Professor of Religion Robert Morrison
2015 Bowdoin Convocation
Welcome Class of 2019 and welcome too to President Rose; thank you for your introduction, and thank you to my colleagues on the faculty and staff for showing up in such numbers. I feel as if I am on stage at a rock concert, I’m the warm-up band and I didn’t get to go first.
Let’s go over what we’ve learned so far. I was educated at a university where Hollywood studios have located movies entitled Ghostbusters, which are about busting ghosts. I also teach religion and I’m talking about voices. What could possibly go wrong in the rest of the speech?
By the time you get to the Lobster Bake after Convocation, you will have found out about Bowdoin’s top-ranked food. A major regret of my on-campus job interview, before hearing that I got the job, was that I spent too much time talking and not eating the steak fries. So, what does Bowdoin’s food teach us? Here are three points in order of increasing importance; first, you should pay attention to what you put in your body and to the source of that food. Second, and more important, I am honored to work with staff who, if rankings mean anything, are better at their job than I am at mine. Third, and this is key, should we presume that Bowdoin’s excellent campus food means that you can come to college without losing the comforts of home? As I talk about the value of physical and emotional discomfort, I should say that discomfort is like exercise: some is good but we all have our limits and our individual limits are different.
If you are a multi-lingual student, or a non-native speaker of English, having to function at a high level in a language that is not your best one is just plain physically taxing. An immediate challenge for speakers of multiple languages will be the writing required in your first-year seminar. When I was a visiting graduate student at Damascus University in the mid-90s, the challenge was taking word-for-word lecture notes in Arabic. Writing that fast, right to left, was a workout for my hand along with my brain. Because my classes at Dam U were not going on my transcript, though, I did have the luxury of deciding not to take verbatim lecture notes. The decision to revert to outline-style notes became a new source of unease, as the other students wondered whether I was really there to learn since, after all, learning is through taking verbatim lecture notes, right? And if I wasn’t there to learn, what was an Arabic-speaking American doing at the university? Syria was and is a police state. Discomfort heightened my self-awareness; I was conscious of how there was much I did not understand. See, if you haven’t attained a certain level of comfort with US pop culture, Kenny on South Park’s (or Charlie Brown’s teacher’s) muffled speech would be to you not part of the joke but rather something you’re worried you’ve missed and something that puts you on edge, hyper alert. That alertness is both exhausting and transformative.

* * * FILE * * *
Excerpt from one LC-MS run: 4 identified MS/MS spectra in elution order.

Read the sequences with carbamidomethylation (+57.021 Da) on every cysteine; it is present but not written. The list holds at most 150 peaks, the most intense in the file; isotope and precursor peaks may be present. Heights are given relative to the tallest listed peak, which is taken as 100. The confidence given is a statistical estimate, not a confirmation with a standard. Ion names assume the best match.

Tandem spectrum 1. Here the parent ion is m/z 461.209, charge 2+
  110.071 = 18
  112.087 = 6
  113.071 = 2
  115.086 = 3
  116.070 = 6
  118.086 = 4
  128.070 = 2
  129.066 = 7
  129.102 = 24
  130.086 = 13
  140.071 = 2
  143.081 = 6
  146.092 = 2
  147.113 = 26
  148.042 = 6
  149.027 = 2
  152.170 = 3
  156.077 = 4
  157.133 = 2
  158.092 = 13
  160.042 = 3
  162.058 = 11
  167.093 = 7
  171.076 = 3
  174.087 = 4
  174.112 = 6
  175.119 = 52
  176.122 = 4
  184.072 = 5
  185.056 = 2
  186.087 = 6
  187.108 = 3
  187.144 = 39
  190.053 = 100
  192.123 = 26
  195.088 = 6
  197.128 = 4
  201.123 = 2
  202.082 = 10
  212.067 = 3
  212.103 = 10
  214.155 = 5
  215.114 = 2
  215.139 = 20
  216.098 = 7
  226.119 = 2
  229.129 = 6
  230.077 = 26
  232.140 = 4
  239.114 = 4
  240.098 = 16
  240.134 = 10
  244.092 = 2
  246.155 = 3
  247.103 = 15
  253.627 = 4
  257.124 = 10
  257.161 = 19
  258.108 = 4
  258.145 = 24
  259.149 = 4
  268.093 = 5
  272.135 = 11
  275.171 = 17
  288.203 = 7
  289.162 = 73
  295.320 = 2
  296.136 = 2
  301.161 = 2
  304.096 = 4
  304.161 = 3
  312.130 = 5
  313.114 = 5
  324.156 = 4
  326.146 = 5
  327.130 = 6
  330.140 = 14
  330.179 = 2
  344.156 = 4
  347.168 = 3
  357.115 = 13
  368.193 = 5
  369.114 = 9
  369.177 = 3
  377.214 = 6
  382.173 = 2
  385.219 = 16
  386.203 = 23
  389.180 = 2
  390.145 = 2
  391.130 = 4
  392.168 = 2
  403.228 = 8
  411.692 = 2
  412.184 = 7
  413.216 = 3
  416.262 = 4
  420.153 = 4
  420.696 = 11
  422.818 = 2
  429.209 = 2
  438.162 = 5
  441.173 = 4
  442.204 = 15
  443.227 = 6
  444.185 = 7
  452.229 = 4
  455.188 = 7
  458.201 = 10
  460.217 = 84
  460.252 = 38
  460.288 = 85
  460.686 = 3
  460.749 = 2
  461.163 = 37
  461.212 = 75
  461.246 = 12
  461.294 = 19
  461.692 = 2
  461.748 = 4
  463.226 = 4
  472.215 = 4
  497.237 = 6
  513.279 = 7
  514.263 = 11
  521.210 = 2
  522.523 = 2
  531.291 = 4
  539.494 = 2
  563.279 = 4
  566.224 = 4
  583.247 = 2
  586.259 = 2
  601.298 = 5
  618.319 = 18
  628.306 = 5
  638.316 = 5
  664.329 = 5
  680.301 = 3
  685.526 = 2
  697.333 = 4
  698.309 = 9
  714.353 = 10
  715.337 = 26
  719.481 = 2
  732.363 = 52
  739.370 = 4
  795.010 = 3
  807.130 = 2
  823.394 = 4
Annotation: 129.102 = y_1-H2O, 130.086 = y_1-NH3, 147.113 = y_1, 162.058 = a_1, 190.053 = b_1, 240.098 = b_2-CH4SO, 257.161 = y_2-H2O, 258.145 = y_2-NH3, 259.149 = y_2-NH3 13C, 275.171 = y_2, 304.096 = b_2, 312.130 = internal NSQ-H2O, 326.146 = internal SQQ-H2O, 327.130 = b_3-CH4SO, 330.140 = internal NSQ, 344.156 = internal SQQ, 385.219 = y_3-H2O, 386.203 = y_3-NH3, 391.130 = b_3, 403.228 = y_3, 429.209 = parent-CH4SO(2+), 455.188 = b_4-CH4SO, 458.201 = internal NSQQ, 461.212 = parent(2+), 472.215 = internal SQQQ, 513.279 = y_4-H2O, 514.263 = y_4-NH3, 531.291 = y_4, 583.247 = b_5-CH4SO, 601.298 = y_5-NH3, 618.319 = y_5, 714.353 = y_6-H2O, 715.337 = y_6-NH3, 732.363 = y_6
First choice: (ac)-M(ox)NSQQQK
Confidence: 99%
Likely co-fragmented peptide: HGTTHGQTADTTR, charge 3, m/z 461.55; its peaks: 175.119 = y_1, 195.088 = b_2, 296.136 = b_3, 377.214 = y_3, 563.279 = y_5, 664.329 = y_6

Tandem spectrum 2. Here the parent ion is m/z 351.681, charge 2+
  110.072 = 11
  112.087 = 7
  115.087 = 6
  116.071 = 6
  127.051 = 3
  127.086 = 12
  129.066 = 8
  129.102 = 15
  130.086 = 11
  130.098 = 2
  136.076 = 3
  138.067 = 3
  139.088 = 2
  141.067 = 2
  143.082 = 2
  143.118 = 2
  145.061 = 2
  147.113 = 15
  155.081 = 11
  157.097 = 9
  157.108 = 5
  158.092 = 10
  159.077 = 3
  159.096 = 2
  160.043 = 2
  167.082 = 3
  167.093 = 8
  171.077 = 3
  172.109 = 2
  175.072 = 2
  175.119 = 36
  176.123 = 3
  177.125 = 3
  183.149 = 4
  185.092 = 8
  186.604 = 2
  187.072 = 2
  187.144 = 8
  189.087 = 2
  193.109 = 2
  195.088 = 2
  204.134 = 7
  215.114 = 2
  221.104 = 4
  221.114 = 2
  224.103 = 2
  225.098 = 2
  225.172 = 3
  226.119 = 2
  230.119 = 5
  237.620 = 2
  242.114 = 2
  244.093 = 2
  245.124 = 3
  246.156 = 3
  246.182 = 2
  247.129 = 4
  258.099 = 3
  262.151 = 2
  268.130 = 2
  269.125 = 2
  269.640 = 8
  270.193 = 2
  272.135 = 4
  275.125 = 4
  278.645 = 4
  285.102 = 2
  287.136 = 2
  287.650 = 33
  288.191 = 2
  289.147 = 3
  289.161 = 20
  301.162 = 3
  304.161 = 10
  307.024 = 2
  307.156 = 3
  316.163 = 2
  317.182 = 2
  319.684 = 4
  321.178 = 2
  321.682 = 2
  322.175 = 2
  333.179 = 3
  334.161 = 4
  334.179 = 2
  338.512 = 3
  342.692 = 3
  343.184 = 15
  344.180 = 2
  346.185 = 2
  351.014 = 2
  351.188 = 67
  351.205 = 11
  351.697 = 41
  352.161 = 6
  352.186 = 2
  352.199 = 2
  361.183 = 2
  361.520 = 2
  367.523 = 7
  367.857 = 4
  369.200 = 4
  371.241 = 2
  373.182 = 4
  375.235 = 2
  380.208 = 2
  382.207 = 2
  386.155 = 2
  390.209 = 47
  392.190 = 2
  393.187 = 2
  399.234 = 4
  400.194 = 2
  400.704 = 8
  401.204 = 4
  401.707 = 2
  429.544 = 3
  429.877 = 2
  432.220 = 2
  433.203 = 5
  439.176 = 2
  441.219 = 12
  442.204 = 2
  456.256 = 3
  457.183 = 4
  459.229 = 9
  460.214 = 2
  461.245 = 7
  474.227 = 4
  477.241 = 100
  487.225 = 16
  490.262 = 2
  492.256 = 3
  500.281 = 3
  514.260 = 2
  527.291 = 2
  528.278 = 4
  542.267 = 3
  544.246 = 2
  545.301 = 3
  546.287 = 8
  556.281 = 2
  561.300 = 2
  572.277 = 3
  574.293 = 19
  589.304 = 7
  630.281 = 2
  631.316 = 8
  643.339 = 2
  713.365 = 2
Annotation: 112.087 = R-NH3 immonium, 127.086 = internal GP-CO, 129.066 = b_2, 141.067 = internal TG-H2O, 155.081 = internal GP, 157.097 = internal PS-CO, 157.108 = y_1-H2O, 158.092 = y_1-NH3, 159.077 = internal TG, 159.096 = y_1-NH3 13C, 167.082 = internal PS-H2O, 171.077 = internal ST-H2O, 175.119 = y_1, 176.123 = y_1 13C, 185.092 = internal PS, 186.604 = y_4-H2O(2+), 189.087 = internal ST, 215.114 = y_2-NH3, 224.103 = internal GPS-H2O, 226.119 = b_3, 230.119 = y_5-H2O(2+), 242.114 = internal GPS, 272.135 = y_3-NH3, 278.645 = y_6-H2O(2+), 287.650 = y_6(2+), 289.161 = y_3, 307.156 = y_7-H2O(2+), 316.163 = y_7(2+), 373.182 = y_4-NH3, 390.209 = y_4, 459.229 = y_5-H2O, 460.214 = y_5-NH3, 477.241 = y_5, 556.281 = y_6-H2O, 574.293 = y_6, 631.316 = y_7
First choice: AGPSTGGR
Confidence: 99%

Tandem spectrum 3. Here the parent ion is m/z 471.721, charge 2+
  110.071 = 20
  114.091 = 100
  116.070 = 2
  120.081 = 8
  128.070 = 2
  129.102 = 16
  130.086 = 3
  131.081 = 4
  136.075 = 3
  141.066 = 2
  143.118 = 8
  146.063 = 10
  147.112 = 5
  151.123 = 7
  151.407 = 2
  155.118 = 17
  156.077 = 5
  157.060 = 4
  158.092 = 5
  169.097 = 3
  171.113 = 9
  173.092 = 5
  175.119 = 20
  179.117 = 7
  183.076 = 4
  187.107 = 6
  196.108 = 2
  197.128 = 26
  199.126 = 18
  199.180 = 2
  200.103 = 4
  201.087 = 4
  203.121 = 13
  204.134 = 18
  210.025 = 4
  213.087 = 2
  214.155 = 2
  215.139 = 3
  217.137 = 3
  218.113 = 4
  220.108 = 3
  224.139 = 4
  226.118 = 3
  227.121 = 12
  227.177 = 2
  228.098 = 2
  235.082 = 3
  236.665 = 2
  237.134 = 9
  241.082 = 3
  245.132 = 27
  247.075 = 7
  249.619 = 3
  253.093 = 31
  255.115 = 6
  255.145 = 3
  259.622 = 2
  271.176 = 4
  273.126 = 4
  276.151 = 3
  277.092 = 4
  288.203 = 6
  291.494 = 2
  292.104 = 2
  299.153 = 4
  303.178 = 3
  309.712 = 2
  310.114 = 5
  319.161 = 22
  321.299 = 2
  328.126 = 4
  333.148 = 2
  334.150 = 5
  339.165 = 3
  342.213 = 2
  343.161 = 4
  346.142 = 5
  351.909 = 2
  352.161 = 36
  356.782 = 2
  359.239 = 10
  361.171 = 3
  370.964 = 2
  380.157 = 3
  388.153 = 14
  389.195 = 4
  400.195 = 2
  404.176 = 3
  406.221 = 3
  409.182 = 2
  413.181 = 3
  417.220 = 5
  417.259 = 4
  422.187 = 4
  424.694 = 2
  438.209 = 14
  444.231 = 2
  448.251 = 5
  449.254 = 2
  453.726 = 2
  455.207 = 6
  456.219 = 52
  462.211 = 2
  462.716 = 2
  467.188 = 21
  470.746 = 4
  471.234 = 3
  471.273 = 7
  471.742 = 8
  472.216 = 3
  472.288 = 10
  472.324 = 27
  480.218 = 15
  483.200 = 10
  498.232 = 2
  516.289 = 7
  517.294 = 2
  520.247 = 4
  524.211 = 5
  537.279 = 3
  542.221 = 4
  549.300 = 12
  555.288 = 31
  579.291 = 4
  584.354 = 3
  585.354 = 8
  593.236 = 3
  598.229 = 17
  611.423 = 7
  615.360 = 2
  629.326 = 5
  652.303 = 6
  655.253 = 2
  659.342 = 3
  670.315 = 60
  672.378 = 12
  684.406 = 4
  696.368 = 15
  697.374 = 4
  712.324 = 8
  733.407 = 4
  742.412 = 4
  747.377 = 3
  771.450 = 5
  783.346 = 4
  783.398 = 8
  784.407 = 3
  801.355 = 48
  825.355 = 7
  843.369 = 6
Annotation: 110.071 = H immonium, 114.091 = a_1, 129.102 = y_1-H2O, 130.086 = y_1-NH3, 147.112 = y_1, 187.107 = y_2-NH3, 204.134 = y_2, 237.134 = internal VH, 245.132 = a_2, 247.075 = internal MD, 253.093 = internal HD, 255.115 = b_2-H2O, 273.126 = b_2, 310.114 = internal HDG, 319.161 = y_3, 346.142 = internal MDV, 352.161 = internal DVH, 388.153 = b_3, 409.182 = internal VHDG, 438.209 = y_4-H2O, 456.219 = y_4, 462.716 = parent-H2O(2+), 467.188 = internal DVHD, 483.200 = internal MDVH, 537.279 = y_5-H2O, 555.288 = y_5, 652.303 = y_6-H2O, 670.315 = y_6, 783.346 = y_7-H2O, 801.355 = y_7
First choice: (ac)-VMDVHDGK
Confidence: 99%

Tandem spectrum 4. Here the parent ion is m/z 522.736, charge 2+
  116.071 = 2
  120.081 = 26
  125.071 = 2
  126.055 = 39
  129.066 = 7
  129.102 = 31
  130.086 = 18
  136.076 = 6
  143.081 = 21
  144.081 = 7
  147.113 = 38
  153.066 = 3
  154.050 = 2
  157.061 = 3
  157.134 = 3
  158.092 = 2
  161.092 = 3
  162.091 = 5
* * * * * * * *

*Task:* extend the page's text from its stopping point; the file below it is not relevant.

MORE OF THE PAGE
In the rest of my address, I will discuss three events from last year. First, I had a student who asked that I not use the pronouns ‘she’ or ‘he’, but instead ’they’ or ‘them’ when referring to them. Accepting the request threw me back on my heels; I felt physically wobbly. How well I speak English is one of the few things I normally don’t worry about in class, and, now, I was certainly making my share of errors. That same semester I was teaching a book entitled I And Thou. As was the case with Ghostbusters, the title tells you a lot; I and Thou is about pronouns. The author’s argument is that engaging with something as a ‘you’ is distinct from experiencing something or someone as an objectified ‘it’. Basically, at the Lobster Bake, you’re experiencing the lobster as an ‘it’. David Foster Wallace, in his essay “Consider The Lobster,” explored the subjectivity of being boiled alive as a lobster. That’s more of an I-you relationship.
Being fully open to the ‘you’ was, to the author of I and Thou, a transformative experience as it was the only way to understand the ‘I’. Without the ‘you’, there is no ‘I’. If ‘she’ and ‘he’ are no longer in play with my student, then my identity as a ‘he’ must become something other than ‘not she’. I had to subject, even slightly, my own identity as a middle-aged white guy with a wife and family to a consideration from which I usually have the privilege to abstain, a privilege I wouldn’t have if I were, say, a woman or a visible minority. In terms of being an uncomfortable voice that challenged the status quo, this student was running a marathon. All I did was put down the remote and get off the couch.
These concepts of I-You and I-It relationships are helpful for thinking about a second event from last year. Students for Justice in Palestine got Bowdoin Student Government to hold a referendum on an academic boycott of Israel that proposed restricting Bowdoin’s interactions with Israeli universities in order to call attention to Israeli universities’ role in Israel’s occupation of Palestinian lands. For students, an institutional boycott would mean no study abroad in Israel. Since Bowdoin Student Government does not control institutional policy, the referendum was purely symbolic.